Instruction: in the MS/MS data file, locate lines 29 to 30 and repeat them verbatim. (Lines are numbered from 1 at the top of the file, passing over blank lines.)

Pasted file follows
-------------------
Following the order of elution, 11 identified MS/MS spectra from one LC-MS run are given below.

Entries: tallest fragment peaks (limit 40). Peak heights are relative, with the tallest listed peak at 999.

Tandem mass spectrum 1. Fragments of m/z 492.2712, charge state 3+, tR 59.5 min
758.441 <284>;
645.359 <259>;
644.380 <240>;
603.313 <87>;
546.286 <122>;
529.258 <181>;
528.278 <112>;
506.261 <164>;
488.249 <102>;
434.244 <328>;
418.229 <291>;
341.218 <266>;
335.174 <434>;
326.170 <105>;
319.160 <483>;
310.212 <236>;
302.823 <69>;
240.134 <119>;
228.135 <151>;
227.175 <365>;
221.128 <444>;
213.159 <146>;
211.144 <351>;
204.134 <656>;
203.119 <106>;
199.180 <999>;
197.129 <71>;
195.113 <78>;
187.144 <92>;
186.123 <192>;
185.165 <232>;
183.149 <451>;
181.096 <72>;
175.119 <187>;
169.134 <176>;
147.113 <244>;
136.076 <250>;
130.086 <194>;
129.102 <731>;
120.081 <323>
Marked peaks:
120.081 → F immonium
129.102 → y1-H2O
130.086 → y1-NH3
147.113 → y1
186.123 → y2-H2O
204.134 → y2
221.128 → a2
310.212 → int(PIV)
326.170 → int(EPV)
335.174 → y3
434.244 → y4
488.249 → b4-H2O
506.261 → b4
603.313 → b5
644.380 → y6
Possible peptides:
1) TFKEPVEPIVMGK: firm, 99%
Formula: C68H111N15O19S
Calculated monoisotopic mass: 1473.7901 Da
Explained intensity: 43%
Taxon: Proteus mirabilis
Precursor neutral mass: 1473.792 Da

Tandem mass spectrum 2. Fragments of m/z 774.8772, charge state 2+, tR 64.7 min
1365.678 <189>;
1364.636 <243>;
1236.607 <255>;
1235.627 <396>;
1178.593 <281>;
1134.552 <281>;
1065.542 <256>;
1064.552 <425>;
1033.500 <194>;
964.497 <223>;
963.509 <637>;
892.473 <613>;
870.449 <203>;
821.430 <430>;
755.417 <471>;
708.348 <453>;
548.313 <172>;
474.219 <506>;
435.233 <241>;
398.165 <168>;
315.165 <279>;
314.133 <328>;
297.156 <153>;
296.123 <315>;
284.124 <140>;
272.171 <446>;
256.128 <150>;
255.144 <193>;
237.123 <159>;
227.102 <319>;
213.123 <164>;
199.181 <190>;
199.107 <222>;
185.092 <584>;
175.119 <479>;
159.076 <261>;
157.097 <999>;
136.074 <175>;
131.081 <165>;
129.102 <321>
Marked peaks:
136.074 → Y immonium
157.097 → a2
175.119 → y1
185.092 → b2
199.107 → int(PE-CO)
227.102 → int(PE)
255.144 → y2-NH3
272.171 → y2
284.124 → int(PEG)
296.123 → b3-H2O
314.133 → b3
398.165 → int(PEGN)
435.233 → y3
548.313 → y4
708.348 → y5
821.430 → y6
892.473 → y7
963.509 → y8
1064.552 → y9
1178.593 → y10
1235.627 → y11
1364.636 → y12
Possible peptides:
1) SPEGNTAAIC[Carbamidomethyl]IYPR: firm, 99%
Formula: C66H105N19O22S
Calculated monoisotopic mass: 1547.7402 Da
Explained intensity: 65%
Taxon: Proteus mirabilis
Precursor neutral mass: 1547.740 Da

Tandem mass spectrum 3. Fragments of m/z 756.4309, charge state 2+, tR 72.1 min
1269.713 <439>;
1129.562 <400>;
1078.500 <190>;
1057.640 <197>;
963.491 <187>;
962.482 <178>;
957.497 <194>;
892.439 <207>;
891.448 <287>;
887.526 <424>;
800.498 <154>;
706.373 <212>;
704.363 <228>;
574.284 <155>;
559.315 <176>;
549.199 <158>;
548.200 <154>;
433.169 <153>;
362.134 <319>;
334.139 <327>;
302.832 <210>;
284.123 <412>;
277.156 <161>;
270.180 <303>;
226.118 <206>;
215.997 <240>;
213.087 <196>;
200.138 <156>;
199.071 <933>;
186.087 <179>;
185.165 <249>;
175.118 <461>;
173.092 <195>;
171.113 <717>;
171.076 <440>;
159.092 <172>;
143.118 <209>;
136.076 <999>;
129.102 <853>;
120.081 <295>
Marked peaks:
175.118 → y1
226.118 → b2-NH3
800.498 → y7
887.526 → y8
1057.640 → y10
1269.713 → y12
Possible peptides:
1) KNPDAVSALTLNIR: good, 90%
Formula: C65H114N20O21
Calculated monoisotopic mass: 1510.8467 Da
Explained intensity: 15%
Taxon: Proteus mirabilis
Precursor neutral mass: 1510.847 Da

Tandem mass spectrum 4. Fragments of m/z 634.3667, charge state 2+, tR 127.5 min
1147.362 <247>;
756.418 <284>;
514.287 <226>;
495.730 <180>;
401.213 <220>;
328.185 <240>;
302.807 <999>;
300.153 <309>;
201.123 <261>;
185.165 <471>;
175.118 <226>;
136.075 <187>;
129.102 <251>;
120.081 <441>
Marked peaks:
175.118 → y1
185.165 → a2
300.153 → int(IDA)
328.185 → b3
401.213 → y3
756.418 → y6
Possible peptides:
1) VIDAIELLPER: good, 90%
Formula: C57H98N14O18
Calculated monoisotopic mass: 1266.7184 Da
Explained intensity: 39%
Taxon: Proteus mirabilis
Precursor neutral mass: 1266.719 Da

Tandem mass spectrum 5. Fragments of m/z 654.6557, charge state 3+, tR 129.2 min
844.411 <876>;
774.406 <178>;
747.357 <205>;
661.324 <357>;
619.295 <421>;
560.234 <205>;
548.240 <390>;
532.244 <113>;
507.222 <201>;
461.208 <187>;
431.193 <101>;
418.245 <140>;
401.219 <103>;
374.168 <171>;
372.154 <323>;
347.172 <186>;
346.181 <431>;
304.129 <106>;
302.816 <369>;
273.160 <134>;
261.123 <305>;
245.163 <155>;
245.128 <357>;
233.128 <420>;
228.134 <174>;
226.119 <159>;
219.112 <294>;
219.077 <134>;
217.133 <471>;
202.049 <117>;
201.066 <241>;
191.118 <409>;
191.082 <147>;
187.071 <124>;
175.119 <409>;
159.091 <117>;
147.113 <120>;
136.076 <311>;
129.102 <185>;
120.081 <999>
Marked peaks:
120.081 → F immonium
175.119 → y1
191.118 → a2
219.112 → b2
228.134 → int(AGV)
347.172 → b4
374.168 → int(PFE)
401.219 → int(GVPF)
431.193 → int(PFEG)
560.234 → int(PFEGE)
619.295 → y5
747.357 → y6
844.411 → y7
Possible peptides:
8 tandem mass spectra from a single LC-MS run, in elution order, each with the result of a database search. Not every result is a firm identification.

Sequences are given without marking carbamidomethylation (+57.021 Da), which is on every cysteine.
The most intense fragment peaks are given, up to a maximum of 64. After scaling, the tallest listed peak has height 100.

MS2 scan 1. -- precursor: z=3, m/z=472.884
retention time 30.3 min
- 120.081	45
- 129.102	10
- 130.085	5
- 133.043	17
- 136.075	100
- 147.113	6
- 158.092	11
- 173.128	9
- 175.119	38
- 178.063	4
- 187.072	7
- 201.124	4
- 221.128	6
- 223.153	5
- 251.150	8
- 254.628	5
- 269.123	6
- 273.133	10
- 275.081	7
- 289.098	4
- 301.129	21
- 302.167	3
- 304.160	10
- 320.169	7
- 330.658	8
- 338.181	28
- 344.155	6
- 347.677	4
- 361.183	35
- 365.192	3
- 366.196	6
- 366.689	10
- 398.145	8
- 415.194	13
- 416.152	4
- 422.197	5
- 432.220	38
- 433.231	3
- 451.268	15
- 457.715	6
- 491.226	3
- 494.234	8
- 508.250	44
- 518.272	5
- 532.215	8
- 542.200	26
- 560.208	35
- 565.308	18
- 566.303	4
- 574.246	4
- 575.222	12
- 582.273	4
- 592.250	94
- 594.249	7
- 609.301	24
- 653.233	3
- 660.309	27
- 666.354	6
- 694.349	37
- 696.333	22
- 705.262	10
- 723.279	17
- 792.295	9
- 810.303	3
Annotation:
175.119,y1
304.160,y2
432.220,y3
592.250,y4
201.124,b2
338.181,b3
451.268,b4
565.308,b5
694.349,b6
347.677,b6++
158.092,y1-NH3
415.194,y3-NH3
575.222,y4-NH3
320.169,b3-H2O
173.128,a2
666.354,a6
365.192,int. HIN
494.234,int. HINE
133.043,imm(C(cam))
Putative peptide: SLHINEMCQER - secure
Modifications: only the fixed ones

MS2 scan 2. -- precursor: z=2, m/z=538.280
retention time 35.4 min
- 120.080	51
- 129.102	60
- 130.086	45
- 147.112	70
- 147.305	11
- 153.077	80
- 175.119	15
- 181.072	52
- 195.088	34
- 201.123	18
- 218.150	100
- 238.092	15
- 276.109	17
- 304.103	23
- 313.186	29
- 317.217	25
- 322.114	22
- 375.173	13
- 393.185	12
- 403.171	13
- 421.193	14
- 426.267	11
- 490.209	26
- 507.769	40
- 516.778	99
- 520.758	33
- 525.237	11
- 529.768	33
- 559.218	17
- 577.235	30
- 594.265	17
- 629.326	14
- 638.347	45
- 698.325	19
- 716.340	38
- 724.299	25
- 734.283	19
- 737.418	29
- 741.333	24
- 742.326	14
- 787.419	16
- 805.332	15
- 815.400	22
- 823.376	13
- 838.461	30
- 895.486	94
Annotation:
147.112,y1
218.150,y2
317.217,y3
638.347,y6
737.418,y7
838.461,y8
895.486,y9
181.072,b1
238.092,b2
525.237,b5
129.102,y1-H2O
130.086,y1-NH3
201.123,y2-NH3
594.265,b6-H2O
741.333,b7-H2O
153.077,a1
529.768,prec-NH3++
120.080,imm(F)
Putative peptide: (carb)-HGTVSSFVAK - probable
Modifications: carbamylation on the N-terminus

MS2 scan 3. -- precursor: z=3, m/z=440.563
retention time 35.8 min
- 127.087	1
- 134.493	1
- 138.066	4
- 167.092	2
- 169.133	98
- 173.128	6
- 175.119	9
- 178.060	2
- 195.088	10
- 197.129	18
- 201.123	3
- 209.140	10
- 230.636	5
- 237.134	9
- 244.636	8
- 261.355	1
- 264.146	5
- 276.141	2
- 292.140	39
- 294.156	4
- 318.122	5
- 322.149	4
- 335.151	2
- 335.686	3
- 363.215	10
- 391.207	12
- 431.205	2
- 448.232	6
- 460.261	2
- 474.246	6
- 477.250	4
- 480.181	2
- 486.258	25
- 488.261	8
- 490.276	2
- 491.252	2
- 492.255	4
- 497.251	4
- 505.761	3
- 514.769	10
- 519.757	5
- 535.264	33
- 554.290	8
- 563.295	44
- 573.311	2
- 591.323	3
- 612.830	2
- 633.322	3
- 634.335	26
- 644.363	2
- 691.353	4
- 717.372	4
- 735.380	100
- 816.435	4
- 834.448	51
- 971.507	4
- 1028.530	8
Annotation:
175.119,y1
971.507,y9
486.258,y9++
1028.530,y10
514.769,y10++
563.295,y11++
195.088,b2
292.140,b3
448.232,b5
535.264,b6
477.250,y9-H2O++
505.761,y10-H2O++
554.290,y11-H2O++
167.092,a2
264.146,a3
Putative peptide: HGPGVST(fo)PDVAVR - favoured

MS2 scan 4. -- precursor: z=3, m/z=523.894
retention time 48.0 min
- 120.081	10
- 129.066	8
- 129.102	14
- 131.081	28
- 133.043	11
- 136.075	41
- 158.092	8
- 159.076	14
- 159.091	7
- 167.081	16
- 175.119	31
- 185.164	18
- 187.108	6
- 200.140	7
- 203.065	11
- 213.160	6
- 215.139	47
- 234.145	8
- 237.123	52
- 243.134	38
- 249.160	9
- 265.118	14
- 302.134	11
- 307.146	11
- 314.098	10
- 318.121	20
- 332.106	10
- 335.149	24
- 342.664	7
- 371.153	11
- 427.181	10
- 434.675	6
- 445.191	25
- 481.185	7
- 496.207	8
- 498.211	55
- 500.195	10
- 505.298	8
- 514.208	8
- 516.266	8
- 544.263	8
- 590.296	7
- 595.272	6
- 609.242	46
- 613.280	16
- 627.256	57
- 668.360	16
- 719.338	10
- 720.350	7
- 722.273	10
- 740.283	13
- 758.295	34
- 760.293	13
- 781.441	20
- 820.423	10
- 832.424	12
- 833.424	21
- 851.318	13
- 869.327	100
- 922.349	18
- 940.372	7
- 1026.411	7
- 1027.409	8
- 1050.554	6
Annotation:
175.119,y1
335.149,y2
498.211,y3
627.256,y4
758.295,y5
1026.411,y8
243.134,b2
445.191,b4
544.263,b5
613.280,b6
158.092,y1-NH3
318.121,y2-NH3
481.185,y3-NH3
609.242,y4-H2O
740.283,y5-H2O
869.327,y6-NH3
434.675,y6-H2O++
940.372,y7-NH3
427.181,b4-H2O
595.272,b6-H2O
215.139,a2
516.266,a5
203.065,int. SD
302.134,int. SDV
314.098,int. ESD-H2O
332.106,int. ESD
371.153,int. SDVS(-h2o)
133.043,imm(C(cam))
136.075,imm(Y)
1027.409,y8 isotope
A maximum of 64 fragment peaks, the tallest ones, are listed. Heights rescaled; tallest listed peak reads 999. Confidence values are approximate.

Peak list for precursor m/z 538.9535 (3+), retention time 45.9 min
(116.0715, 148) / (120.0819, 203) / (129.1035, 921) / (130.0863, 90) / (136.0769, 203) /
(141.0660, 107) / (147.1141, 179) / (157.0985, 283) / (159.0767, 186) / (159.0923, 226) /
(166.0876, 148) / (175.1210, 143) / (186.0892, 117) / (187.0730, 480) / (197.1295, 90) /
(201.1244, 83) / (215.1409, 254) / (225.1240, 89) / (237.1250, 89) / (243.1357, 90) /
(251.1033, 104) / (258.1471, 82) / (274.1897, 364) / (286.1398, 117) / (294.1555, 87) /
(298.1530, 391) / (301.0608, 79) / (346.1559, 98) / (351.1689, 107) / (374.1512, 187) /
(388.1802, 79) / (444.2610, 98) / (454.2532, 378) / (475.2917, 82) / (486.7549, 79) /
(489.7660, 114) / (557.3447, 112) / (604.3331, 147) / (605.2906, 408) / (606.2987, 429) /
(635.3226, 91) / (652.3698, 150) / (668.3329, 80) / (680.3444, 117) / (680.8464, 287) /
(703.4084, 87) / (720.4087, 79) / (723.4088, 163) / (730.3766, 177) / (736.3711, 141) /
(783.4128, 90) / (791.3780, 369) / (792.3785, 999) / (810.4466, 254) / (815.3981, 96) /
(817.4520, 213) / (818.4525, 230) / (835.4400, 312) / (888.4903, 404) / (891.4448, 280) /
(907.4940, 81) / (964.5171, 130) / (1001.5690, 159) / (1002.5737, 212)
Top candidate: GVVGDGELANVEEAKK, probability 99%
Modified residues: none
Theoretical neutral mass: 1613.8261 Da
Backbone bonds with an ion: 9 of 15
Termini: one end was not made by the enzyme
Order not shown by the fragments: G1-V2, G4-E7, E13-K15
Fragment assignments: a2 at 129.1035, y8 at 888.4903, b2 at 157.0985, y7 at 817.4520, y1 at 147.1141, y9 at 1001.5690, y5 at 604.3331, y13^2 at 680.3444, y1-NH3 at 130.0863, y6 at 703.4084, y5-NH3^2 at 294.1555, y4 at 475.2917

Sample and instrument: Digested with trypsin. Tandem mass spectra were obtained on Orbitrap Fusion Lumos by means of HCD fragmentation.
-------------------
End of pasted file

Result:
199.180 <999>;
197.129 <71>;